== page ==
Monday, June 16, 2014

CMNH Field School Returns to the Field

After a one year hiatus, the CMNH field school program is back in business.  After five successful seasons at the Heckelman site, we have returned to Burrell Orchard, where we worked in 2008.  This site is one of the most unique archaeological localities in northern Ohio.  It contains a dense accumulation of midden (refuse) and other features that date to the Late Archaic period, about 4000 years ago.   In 2008 we located and sampled the midden deposits and found a number of cooking pits and smudge pits used for smoking deer hides.  This season we will continue to excavate more of the midden deposits near the old orchard, but also carry out a systematic shovel-test survey of the remainder of the site.   To read the report of our 2008 work, use this link.

Today we began our shovel-test survey.  Things started out slowly, because we had to clear survey transects in the tall weeds and grass that cover the field.  Luckily we had some willing grass cutters in Michelle N., Char S., and Marcia R.  Here you can see Char's mowing technique.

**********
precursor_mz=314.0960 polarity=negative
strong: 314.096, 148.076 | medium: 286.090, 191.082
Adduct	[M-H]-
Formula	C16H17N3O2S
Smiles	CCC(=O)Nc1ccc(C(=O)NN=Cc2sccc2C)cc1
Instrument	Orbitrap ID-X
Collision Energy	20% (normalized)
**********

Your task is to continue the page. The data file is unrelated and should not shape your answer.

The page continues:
Four shovel-test units were laid out on the N490 transect. Each unit is 50cm by 50cm in size and is excavated into the midden deposits and ends at the artifact-free subsoil.  Each crew discovered flint flakes and fire-cracked rock (FCR) in almost every unit.   Below the 25cm-thick plow zone, we found the dark, organic midden deposits containing more flakes, FCR, bits of charcoal, and some burned bone.  Only a few pieces of historic material, such as window glass, were found, suggesting that this was not a heavily used area of the Burrell family farm. The most significant find of the day was the discovery of the base of the lanceolate projectile point shown below.

These long flint knives and spear points were used by the Late Archaic inhabitants of the site for hunting and butchering deer and other animals.  We often find only the broken bases of these points, which tells us that re-tooling--the discarding of broken point bases and re-hafting of new points--was a common occurrence at this Late Archaic base camp.   We will continue our shovel-testing tomorrow and in the coming weeks in order to get a better picture of what lies below the surface of this large settlement.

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